Slow Burn, Together – image by Christophe Canato

What can audiences expect to experience from this showing?

You might see costume changes, blue horizons, guinea fowls and objects from an era gone by. You’ll definitely see dancing. Co3’s IN.RESIDENCE program enables From Here, Together the unique opportunity to share with the audience whilst it is still in a state of evolution. Something that is not often possible on this scale within independent contemporary dance practice. As a showing, audiences will be able to reflect on what the work makes them see and feel, they will also be able share their questions with myself and the performers. Who knows maybe you’ll have a hand in how the work turns out!

Ultimately, the showing can offer a moment to be drawn into a world, where you can see things evolve in front of you. I hope it offers people the chance to put attention to the associations they form when they watch the images in each scene and how that extends to their view of the world. I hope the audience finds the usefulness of staying longer with images and thoughts, as a way to question things around us – ideas, ideologies, and histories.

Slow Burn, Together – image by Christophe Canato

How do you personally define contemporary choreography? Who are the iconic dance makers that have influenced your approach to creating work?

For me the way I perceive, and approach choreography and contemporary dance is always evolving, it is not a fixed relationship. Perhaps this is because of the nature of the artform itself, its role is to ebb and flow with us, to be a vessel for reflection and expression. At present, I find that choreography and contemporary dance is something that stems from bodily practices and various creative histories, and when in the act of making, watching, or performing there is an exchange between the theoretical, the cultural, the political and the personal. All these factors are at play in the process of meaning making and the individual has the choice to take what they need from it.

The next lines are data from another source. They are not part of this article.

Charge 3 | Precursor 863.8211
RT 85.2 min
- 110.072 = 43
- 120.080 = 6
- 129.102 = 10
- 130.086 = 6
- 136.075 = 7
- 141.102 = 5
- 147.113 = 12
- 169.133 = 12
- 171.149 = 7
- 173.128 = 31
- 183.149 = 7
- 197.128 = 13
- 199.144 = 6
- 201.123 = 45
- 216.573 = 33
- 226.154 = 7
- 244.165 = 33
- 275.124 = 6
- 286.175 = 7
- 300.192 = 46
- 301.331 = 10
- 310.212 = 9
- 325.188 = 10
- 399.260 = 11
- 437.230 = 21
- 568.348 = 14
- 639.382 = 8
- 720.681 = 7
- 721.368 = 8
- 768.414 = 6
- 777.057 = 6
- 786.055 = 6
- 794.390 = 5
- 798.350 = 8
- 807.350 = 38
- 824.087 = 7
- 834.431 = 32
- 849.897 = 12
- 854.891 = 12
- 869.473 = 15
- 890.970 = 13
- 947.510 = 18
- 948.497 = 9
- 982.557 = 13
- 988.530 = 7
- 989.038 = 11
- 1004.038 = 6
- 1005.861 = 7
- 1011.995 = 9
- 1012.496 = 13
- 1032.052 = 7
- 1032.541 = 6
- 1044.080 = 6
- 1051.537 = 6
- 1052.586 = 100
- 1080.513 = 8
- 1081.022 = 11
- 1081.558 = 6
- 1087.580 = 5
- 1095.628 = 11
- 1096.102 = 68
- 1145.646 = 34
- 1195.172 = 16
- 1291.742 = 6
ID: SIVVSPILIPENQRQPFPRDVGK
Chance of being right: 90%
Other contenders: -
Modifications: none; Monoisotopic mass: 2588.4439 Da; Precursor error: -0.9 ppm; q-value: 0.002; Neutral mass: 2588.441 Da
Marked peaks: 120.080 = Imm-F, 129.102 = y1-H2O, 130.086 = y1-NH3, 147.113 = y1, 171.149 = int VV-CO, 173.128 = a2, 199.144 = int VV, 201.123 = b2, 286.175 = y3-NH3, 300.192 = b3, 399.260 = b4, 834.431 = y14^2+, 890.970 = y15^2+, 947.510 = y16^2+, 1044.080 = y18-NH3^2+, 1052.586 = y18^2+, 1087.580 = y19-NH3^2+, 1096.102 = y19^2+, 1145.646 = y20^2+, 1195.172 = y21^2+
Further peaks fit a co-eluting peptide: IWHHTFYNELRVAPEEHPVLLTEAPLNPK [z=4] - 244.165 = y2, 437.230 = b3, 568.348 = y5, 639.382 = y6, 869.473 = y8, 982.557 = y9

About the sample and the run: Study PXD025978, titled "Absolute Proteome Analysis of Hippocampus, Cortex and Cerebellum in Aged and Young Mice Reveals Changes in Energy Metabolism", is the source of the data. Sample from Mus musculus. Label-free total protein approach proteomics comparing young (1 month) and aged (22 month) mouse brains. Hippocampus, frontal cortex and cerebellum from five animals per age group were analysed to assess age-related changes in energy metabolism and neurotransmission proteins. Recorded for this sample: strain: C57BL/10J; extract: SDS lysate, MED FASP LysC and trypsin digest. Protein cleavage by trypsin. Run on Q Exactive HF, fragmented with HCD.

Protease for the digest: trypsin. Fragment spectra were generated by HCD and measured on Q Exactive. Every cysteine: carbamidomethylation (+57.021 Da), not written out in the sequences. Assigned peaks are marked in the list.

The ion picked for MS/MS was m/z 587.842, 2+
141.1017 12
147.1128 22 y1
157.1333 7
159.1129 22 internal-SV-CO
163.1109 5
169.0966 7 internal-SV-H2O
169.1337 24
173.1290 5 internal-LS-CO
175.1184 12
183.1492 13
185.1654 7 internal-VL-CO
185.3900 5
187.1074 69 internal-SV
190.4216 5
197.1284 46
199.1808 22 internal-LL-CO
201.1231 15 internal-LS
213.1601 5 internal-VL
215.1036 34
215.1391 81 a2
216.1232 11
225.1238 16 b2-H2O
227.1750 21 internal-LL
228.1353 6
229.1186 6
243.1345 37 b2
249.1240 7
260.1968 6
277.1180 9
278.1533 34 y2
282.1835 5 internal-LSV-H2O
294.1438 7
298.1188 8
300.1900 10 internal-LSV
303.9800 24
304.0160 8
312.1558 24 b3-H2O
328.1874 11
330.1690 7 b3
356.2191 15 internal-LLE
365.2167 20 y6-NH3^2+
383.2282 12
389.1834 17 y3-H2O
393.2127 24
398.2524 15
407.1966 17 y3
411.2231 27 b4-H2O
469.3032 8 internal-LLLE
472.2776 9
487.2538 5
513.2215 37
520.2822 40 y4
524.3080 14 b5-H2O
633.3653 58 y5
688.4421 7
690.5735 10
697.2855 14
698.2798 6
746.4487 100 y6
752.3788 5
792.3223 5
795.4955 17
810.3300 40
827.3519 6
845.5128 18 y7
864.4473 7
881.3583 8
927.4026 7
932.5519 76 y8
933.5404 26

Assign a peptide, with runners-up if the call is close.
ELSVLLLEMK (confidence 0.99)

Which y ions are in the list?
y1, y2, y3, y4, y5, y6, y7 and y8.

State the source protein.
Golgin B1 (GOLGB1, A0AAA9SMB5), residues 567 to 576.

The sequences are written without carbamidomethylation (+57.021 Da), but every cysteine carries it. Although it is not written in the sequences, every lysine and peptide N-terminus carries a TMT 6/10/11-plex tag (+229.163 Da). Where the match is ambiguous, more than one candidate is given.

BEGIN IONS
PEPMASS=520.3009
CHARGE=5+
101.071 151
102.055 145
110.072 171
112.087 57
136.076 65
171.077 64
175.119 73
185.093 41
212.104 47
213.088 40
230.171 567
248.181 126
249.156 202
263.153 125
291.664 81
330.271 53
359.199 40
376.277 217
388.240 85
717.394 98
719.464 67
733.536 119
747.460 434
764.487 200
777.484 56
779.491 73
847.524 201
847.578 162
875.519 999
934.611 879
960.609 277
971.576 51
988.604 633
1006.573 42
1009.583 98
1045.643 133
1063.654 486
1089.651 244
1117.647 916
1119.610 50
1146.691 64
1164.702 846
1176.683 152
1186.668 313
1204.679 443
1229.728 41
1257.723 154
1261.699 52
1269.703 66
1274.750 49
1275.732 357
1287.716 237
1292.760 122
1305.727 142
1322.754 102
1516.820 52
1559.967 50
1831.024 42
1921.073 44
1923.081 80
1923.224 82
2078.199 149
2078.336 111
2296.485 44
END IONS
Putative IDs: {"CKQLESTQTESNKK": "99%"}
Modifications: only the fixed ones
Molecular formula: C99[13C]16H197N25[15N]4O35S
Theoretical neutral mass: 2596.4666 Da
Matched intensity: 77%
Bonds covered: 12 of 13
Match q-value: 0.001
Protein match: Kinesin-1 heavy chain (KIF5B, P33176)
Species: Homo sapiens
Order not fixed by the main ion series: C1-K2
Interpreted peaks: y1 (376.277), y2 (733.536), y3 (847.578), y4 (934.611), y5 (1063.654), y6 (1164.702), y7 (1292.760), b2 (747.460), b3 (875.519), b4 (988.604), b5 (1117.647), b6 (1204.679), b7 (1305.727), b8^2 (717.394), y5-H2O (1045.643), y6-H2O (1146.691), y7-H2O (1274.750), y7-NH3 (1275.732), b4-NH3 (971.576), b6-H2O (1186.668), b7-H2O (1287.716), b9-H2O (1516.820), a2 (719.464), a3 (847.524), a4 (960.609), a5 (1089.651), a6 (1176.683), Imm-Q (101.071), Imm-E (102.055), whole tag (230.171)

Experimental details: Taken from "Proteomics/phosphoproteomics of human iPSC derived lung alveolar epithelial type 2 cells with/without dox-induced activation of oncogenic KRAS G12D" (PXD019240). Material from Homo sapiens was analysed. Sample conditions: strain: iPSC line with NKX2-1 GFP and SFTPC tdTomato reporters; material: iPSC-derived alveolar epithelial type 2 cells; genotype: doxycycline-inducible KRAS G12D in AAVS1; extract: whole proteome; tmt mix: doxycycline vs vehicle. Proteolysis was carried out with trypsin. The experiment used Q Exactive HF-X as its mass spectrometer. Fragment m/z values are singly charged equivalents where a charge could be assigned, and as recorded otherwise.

This entangled view of choreography and contemporary dance is something that comes from being informed by a lineage of dance makers and scholars, some whom I have studied from afar and those who I have the fortune to have in the room with me.

Some of the notable influences are Pina Bausch, Anne Teresa De Keersmaeker, Mette Ingvartsen, to Dimitris Papaioannou. But most impactful have been those closer to home; Rosalind Crisp, Vicki Van Hout, Michael Whaites, Sue Peacock, Dr Jo Pollitt, Laura Boynes, and Isabella Stone and more. Each has a different impact at different times, challenging my understanding of what’s possible as an independent maker.

Slow Burn, Together – image by Christophe Canato



Emma Fishwick is a choreographer and artist who lives and works on Whadjuk Noongar Boodja, Western Australia. She is an Honours graduate in Dance and LINK (2010) and holds a Master of Arts (Performing Arts) in 2019 from WAAPA and been an Associate Artist with Co3 Contemporary Dance Australia. Emma is currently a PhD Candidate at Edith Cowan University exploring art as a consciousness-raising tool.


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Where we are and the history that precedes us informs how we work and how we move forward.